[Video: Field experiment using the MEMS system mounted on the drone to hear impulsive sounds produced by a potential victim.mp4]

Survivors typically plead for help by producing impulsive sounds, such as screams. Therefore, an accurate acoustic system mounted on a drone is currently being developed at Fraunhofer FKIE, focused on localizing those potential victims.

The system will be filtering environmental and UAV noise in order to get positive detections on human screams or other impulsive sounds. It will be using a particular type of microphone array, called “Crow’s Nest Array” (CNA) combined with advanced signal processing techniques (beamforming) to provide accurate locations of the specific sounds produced by missing people (see Figure 1). The spatial distribution and number of microphones in arrays have a crucial influence on the estimated location accuracy, therefore it is important to select them properly.

Figure 1: Conceptual diagram to localize victims

The system components are minimized in quantity, weight and size, for the purpose of being mounted on a drone. With this in mind, the microphone array is composed of a large number of tinny digital Micro-Electro-Mechanical-Systems (MEMS) microphones to find the locations of the victims. In addition, one supplementary condenser microphone covering a larger frequency spectrum will be used to have a more precise signal for detection and classification purposes.

Figure 2: Acoustic system mounted on a drone

Figure 2: Acoustic system mounted on a drone

Different experiments, including open field experiments, have successfully been conducted, demonstrating the good performance of the ongoing project.

3aSP1 – Using Physics to Solve the Cocktail Party Problem

Keith McElveen – keith.mcelveen@wavesciencescorp.com
Wave Sciences
151 King Street
Charleston, SC USA 29401

Popular version of paper ‘Robust speech separation in underdetermined conditions by estimating Green’s functions’
Presented Thursday morning, June 10th, 2021
180th ASA Meeting, Acoustics in Focus

Nearly seventy years ago, a hearing researcher named Colin Cherry said that “One of our most important faculties is our ability to listen to, and follow, one speaker in the presence of others. This is such a common experience that we may take it for granted; we may call it the cocktail party problem.” No machine has been constructed to do just this, to filter out one conversation from a number jumbled together.”

Despite many claims of success over the years, the Cocktail Party Problem has resisted solution.  The present research investigates a new approach that blends tricks used by human hearing with laws of physics. With this approach, it is possible to isolate a voice based on where it must have come from – somewhat like visualizing balls moving around a billiard table after being struck, except in reverse, and in 3D. This approach is shown to be highly effective in extremely challenging real-world conditions with as few as four microphones – the same number as found in many smart speakers and pairs of hearing aids.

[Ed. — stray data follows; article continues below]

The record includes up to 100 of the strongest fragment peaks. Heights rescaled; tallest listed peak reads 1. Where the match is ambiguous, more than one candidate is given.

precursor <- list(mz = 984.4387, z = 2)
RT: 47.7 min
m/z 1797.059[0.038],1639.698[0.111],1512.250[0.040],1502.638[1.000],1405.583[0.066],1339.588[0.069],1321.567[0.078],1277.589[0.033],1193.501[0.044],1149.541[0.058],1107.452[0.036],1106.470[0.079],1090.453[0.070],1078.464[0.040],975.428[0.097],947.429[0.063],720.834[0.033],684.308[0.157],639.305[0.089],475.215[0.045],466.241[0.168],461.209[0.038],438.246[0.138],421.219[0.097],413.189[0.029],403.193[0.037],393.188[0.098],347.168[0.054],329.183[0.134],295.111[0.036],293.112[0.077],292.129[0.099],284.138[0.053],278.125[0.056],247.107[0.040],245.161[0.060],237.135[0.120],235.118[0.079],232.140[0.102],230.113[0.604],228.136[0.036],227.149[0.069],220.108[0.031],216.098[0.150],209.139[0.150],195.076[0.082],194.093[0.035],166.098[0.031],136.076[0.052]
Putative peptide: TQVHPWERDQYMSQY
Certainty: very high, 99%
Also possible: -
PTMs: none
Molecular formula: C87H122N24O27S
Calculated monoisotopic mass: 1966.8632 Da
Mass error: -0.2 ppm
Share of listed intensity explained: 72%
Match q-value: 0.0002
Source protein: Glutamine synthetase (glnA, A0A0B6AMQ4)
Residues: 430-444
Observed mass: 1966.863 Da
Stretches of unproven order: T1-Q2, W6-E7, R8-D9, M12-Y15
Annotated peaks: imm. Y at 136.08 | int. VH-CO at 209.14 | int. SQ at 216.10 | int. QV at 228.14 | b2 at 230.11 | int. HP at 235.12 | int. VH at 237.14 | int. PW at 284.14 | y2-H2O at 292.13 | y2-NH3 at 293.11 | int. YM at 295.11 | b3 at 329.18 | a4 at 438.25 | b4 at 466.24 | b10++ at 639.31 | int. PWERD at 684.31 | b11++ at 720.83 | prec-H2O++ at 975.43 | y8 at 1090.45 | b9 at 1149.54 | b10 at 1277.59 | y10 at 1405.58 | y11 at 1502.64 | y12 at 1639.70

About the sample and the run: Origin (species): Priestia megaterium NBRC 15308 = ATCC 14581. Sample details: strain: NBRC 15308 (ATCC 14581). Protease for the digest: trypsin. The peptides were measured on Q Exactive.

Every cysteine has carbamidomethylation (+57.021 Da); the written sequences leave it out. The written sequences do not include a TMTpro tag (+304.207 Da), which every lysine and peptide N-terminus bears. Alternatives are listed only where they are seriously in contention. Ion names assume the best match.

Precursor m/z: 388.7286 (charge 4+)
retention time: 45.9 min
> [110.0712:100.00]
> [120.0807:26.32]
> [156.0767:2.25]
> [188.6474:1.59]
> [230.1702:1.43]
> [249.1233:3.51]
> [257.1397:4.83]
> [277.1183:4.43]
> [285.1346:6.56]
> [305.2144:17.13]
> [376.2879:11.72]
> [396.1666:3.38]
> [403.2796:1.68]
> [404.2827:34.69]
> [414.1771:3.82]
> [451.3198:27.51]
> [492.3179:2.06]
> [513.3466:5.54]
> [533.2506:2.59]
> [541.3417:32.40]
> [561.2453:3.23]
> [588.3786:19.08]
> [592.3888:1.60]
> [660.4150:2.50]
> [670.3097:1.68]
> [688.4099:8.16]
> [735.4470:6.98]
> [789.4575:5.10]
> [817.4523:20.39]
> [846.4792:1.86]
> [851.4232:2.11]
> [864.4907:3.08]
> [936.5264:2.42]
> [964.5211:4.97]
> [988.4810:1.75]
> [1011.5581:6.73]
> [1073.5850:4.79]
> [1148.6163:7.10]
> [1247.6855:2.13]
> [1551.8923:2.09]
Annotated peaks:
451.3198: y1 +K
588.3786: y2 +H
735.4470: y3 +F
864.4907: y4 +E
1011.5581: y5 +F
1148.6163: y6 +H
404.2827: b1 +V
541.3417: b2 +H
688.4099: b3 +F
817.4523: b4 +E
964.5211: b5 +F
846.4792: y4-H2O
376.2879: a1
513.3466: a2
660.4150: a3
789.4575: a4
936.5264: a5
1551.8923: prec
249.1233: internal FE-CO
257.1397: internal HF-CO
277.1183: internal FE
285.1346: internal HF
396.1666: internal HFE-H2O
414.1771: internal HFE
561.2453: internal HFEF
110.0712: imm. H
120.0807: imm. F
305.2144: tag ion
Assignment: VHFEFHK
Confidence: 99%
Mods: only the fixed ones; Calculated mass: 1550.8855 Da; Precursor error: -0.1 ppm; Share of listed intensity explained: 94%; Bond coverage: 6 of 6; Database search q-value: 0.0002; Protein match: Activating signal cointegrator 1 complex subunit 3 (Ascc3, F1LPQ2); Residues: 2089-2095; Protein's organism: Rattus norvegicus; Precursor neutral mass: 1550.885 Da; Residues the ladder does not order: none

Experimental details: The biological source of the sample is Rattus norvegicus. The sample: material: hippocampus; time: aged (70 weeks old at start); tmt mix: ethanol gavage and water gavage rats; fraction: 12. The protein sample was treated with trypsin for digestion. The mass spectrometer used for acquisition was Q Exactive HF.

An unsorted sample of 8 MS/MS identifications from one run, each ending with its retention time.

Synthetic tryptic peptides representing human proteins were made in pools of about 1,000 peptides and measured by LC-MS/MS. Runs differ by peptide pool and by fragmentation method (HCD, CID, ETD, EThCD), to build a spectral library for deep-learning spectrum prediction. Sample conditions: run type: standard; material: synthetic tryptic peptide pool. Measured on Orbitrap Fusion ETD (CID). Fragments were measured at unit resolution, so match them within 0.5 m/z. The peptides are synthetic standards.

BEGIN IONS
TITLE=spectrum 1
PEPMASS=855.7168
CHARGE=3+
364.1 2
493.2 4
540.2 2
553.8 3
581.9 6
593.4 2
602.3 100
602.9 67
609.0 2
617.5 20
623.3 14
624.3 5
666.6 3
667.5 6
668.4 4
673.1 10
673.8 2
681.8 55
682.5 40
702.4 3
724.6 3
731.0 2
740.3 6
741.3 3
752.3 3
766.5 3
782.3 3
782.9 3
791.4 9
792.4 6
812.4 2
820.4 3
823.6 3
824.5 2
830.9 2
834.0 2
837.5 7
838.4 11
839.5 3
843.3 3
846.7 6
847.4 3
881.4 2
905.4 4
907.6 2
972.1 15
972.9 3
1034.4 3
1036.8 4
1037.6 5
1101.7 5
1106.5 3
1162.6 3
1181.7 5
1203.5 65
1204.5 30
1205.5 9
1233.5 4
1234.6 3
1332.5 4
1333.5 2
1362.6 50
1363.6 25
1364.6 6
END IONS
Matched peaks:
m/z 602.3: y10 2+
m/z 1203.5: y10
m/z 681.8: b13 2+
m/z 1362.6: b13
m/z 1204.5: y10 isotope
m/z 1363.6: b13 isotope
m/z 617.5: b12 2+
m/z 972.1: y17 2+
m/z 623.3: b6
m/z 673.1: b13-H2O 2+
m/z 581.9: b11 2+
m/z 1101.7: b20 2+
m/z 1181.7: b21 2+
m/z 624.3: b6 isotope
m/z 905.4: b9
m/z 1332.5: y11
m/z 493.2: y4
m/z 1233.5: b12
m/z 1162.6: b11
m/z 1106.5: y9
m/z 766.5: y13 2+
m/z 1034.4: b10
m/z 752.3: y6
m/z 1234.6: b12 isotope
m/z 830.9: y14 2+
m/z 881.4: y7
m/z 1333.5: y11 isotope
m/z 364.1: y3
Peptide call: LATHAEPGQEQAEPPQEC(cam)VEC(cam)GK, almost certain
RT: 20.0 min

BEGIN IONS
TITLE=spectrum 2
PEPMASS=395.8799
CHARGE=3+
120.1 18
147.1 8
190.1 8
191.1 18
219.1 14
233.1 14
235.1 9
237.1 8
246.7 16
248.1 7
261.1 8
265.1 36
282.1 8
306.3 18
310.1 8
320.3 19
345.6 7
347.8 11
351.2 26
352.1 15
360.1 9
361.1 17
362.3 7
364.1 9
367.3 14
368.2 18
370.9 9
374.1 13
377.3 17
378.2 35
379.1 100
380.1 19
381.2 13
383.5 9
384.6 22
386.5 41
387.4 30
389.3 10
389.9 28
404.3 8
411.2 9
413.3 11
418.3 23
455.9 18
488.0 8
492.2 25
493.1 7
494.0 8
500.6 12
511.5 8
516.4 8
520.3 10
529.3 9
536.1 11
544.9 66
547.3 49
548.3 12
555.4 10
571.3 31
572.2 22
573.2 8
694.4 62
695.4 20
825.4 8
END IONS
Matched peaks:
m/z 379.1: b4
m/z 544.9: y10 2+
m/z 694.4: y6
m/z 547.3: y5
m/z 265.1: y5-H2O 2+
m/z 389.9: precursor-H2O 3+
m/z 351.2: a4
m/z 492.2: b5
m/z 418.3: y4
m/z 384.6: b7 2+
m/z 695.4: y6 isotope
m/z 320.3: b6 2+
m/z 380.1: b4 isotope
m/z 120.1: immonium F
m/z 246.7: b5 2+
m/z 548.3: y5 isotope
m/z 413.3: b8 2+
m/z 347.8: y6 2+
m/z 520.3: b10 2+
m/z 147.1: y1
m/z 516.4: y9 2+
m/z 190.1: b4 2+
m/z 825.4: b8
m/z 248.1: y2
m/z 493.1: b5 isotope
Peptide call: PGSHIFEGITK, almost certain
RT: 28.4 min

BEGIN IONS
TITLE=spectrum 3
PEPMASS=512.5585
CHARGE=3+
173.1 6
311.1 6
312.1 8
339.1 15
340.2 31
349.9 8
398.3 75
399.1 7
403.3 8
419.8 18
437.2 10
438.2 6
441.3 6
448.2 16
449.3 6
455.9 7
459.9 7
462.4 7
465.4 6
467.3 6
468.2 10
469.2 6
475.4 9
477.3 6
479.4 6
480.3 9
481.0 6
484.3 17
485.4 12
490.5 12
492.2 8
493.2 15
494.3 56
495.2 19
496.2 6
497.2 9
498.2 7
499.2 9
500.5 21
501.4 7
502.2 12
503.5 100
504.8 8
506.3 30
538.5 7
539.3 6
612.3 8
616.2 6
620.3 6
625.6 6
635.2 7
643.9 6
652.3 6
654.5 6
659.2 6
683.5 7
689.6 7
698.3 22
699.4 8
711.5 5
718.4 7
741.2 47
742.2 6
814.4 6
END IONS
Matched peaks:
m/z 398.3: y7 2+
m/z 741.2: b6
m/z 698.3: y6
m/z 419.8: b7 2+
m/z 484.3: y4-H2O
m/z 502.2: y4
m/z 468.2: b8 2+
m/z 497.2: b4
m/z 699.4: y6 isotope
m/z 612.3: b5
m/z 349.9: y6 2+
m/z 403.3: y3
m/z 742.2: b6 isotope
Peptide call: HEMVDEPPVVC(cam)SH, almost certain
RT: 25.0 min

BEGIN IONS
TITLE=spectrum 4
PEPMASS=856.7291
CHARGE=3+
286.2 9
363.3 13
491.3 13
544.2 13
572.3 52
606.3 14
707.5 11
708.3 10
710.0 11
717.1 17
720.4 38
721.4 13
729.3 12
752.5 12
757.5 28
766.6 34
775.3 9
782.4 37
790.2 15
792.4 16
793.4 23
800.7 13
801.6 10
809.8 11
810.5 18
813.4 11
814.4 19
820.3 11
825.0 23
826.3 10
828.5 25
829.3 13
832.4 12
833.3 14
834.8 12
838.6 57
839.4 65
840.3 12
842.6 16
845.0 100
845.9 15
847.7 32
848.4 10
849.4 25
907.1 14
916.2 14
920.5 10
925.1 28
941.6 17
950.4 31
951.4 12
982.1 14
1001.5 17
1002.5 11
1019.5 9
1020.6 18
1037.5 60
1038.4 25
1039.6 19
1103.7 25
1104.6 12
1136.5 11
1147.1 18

The first “trick” is something that hearing scientists call “glimpsing”. Humans subconsciously piece together audible “glimpses” of a desired voice as it momentarily rises above the level of competing sounds. After gathering enough glimpses, our brains “learn” how the desired voice moves through the room to our ears and use this knowledge to ignore the other sounds.

The second “trick” is based on how humans use sounds that arrive “late”, because they bounced off of one or more large surfaces along the way. Human hearing somehow combines these reflected “copies” of the talker’s voice with the direct version to help us hear more clearly.

The present research mimics human hearing by using glimpses to build a detailed physics model – called a Green’s Function – of how sound travels from the talker to each of several microphones. It then uses the Green’s Function to reject all sounds that arrived via different paths and to reassemble the direct and reflected copies into the desired speech. The accompanying sound file illustrates typical results this approach achieves.

Original Cocktail Party Sound File, Followed by Separated Nearest Talker, then Farthest

While prior approaches have struggled to equal human hearing in a realistic cocktail party babel, even at close distances, the research results we are presenting imply that it is now possible to not only equal, but to exceed human hearing and solve The Cocktail Party Problem, even with a small number of microphones in no particular arrangement.

The many implications of this research include improved conference call systems, hearing aids, automotive voice command systems, and other voice assistants – such as smart speakers. Our future research plans include further testing as well as devising intuitive user interfaces that can take full advantage of this capability.

No one knows exactly how human hearing solves the Cocktail Party Problem, but it would be very interesting indeed if it is found to use its own version of a Green’s Function.